How to find a squirrel

Image: Mexican red-bellied squirrel, Sciurus aureogaster: Dick Culbert CC BY 2.0 via


Inspired by similar exercises from Small Pond Science and The Lab and Field, I present once more a few of the more interesting search terms by which Scientist Sees Squirrel has been found.  These are all real, I swear – and they’re only the tip of the iceberg.  About 95% of searches are encrypted, so I don’t see them.  Imagine what gems are buried in the encrypted searches!


do wizards need to know calculus

Good question, although I guess I know where to find out.  Perhaps an even better question: do wizards need to use Google?  The post this search leads to doesn’t answer either question; instead, it offers some highly controversial opinions about whether biologists need to know calculus.


considered as lazy scientist

I could be offended that this search leads to my blog.  Except for two things: I am a lazy scientist; and laziness is often the same thing as efficiency.


professor lecturing empty seats

I could be easily be offended by this one, too!  But I’m not unusual in seeing poor attendance in my classes, and being both worried and frustrated by it.  So: it me.


why is stats so hard

This search, and its variants, comes up over and over again.  It’s actually depressing that so many people find themselves wanting to type that phrase.  But at least the post it points to offers the possibility of an antidote.


scientist name art squirrel

Scientists have named a lot of squirrels, but to my knowledge, we’ve never named one Art.  Other writers have named squirrels too – most famously Rocky, Nutkin, and Scaredy.  (This search finds my “scientific names” tag archives; I have a startling number of posts about scientific names.)


best scientific writing book

You’d think I’d be pretty happy that this Google search leads to my blog. After all, I’ve written a scientific writing book and I think it’s pretty good.  But here’s the thing: this search doesn’t actually find my writing book; it finds my post about other people’s writing books.  Thanks, Google.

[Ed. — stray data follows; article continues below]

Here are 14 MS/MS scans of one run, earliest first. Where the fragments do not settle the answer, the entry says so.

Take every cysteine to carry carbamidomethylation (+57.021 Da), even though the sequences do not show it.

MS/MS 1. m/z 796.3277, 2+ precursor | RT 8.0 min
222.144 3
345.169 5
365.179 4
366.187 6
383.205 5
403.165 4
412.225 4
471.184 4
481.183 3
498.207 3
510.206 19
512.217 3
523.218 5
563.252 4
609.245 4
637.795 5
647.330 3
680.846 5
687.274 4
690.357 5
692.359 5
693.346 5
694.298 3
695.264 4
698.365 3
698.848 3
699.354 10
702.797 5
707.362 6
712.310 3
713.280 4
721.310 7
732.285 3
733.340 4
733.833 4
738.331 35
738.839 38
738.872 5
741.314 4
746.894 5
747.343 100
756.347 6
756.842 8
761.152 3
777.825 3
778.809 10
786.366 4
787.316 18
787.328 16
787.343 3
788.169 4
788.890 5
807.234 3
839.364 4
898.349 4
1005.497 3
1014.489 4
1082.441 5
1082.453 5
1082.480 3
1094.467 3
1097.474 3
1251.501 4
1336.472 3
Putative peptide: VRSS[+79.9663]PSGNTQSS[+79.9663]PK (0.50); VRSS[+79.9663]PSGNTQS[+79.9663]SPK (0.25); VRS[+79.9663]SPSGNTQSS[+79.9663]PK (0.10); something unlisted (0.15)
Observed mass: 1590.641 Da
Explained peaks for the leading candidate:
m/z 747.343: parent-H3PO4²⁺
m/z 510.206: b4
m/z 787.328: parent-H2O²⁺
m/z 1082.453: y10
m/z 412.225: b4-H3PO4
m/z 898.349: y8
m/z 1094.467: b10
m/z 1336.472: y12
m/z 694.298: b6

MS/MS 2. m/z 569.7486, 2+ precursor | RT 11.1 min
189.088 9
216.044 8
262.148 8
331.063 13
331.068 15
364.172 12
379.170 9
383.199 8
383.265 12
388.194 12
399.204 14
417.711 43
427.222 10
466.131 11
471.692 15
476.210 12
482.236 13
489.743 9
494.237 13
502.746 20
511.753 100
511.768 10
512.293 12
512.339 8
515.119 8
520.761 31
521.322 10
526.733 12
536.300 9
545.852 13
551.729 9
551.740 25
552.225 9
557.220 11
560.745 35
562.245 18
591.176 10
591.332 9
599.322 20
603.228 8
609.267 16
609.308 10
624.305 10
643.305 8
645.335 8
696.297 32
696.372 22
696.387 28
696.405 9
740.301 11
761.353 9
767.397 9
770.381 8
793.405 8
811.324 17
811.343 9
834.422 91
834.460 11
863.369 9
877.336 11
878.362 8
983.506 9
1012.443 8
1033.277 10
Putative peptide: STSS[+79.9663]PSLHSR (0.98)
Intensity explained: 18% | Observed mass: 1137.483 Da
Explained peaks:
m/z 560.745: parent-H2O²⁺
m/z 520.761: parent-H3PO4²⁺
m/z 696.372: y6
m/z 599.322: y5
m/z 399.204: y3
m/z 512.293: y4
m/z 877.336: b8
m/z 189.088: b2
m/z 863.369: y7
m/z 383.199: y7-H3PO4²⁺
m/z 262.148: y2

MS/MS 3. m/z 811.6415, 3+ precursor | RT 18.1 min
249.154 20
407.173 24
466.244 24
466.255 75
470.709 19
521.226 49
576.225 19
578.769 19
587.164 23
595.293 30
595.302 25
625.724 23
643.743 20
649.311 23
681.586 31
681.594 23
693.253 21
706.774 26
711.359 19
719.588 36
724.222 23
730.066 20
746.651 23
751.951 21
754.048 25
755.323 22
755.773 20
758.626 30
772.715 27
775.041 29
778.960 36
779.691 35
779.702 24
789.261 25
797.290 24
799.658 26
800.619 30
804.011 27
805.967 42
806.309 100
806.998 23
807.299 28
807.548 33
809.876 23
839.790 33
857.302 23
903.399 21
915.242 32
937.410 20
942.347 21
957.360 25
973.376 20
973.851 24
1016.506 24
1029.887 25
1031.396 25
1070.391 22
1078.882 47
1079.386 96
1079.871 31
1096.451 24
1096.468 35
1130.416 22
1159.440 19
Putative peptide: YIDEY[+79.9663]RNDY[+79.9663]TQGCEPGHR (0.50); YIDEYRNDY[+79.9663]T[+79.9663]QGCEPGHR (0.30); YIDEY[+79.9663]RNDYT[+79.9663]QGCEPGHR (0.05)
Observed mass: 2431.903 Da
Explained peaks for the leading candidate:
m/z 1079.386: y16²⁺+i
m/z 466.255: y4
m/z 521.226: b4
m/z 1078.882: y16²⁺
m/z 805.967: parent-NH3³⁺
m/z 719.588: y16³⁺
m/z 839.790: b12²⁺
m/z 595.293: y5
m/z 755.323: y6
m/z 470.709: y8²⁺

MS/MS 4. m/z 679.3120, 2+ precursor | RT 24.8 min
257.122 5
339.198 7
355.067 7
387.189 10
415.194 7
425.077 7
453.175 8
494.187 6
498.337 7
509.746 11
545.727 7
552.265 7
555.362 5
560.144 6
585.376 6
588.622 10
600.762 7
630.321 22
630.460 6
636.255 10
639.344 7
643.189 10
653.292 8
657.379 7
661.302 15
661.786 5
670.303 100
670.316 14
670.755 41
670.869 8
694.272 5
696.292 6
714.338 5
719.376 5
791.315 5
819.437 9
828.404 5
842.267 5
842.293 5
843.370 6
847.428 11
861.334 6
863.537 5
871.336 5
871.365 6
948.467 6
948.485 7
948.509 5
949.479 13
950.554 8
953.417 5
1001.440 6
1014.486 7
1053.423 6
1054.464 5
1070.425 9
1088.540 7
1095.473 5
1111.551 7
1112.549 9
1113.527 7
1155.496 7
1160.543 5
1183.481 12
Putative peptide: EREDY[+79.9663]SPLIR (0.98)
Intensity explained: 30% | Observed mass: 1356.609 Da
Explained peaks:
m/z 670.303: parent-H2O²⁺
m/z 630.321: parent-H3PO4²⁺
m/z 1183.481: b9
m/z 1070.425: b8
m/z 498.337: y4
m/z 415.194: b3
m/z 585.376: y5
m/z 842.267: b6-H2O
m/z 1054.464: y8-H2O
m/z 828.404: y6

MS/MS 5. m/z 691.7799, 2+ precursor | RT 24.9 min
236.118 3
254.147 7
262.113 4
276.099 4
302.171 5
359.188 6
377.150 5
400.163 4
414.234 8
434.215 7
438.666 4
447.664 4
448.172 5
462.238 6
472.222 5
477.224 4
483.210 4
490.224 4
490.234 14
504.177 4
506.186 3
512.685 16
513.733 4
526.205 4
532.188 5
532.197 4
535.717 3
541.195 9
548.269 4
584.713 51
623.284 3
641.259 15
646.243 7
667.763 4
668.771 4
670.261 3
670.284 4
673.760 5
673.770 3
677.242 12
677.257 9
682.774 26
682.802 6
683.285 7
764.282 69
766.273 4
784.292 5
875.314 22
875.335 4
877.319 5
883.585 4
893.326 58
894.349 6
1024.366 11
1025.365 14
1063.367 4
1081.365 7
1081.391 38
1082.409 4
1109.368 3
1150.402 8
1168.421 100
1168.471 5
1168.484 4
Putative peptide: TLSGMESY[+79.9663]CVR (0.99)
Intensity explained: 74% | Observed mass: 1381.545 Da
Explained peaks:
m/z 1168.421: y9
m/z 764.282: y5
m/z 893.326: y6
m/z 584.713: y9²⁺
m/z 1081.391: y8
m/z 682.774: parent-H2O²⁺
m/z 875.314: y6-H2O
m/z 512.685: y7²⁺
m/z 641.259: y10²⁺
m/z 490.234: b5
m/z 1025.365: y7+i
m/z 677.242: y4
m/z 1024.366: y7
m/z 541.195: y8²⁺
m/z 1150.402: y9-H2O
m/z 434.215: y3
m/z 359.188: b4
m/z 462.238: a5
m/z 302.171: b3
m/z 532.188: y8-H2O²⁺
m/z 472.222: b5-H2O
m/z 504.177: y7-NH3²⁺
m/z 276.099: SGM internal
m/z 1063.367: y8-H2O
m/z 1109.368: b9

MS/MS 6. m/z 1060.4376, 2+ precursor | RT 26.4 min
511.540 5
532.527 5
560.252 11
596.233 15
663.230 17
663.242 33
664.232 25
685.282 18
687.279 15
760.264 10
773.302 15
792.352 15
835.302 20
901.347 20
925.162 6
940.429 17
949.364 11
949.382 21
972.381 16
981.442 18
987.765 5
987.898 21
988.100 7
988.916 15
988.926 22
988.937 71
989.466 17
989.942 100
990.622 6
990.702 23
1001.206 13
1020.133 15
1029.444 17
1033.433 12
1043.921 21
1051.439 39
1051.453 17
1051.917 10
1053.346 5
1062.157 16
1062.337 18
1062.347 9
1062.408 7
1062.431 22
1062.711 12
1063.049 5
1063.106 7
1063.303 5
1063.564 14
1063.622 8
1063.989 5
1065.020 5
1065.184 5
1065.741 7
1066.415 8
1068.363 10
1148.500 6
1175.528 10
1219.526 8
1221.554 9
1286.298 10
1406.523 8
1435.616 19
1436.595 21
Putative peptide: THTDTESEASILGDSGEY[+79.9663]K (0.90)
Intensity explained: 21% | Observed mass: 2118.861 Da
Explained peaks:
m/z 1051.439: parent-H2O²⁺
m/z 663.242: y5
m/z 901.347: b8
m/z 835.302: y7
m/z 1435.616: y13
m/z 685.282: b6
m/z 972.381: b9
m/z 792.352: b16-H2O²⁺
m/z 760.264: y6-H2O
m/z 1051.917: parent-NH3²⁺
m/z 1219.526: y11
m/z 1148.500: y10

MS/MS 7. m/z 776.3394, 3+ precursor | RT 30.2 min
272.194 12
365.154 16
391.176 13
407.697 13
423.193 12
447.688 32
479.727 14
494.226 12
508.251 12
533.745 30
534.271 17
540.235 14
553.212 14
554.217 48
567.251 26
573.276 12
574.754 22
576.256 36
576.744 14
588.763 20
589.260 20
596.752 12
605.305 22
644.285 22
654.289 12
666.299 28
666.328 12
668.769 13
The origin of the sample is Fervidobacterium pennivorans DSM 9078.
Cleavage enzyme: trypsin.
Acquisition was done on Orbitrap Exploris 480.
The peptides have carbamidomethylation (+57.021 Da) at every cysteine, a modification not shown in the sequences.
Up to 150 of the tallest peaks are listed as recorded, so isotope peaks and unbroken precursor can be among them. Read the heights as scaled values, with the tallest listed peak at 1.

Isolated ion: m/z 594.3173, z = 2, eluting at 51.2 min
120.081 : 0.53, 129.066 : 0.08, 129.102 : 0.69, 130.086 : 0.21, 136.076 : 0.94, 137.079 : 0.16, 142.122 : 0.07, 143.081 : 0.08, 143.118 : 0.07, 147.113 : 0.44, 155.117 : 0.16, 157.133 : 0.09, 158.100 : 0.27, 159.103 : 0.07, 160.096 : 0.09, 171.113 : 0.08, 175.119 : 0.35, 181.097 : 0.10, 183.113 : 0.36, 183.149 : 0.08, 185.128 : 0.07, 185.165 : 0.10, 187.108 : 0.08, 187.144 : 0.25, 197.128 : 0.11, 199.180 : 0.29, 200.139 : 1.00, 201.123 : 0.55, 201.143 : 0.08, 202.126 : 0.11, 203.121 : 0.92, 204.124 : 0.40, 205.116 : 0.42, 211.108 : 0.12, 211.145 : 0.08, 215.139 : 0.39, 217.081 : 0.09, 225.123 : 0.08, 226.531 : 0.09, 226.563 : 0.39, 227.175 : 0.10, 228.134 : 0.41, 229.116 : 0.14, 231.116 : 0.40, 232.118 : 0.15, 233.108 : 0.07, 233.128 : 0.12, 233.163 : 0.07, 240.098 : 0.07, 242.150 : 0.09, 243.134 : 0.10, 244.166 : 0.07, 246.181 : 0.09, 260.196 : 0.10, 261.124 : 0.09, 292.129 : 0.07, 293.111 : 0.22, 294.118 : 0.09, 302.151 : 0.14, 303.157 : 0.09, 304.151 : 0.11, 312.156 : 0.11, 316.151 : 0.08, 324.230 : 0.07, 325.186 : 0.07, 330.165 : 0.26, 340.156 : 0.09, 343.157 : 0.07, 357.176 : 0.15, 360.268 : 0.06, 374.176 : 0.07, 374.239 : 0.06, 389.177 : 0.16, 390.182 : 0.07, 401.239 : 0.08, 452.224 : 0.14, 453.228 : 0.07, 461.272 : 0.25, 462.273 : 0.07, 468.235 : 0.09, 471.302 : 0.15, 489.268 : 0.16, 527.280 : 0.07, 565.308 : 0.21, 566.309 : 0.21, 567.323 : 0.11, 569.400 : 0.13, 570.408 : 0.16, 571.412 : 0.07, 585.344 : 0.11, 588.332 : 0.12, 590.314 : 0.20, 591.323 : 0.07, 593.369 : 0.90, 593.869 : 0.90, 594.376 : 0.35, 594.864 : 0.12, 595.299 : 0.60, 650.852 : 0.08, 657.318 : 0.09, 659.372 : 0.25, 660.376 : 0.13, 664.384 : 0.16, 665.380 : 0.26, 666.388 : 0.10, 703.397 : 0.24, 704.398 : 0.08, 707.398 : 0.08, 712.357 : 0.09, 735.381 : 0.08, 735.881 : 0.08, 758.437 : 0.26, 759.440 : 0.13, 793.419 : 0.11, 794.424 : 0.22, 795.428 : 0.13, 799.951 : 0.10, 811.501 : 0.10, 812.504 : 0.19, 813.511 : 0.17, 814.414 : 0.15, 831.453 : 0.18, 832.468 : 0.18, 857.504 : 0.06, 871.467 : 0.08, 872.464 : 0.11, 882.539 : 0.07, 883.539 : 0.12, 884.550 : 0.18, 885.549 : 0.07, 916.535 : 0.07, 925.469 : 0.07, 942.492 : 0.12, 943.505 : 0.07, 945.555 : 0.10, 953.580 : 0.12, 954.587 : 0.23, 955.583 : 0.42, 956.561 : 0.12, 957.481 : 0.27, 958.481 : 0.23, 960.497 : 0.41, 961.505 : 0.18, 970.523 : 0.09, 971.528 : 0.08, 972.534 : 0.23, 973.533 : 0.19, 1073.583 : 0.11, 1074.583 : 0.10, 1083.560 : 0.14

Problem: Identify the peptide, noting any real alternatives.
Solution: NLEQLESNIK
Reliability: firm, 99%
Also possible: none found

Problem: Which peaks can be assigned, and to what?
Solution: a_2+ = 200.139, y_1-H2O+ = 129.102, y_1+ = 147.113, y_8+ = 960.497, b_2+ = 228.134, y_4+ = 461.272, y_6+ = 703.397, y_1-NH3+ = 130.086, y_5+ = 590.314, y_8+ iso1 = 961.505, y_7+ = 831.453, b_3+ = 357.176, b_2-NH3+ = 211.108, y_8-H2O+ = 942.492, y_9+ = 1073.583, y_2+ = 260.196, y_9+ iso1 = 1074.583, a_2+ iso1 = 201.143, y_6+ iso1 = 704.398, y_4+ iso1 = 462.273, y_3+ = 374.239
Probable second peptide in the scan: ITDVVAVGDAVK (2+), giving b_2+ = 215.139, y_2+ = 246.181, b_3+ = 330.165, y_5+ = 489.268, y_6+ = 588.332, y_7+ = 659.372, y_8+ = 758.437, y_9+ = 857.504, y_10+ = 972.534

every idiot thinks they’re a reviewer

I will admit that I, too, have occasionally thought this.  Everyone has their weak moments.  What I wouldn’t have thought: that typing it into Google would lead me anywhere useful.  You be the judge of whether or not it does.


unfortunate latin bird names

Yes, a few of them are.


draw an organizations structure which allow placement and/or position of audit committee and external auditor’s in an organization of known status

Typing one’s assignment questions into Google is a thing, I realize.  But if one were to use this post to complete the assignment, one would deserve the grade one got.


dynamic ecology

Ah, yes, my cunning plan for world domination: to hack Google’s search algorithms so that people attempting to find Dynamic Ecology will actually end up at Scientist Sees Squirrel. Hey, if you can’t beat’em, co-opt’em.


© Stephen Heard  July 2, 2018

If you like this sort of thing, here’s the first installment, and here’s the second. But almost nobody does, which probably says something about my sense of humour.


1 thought on “How to find a squirrel

  1. Pingback: Look, Ma, I found a squirrel! | Scientist Sees Squirrel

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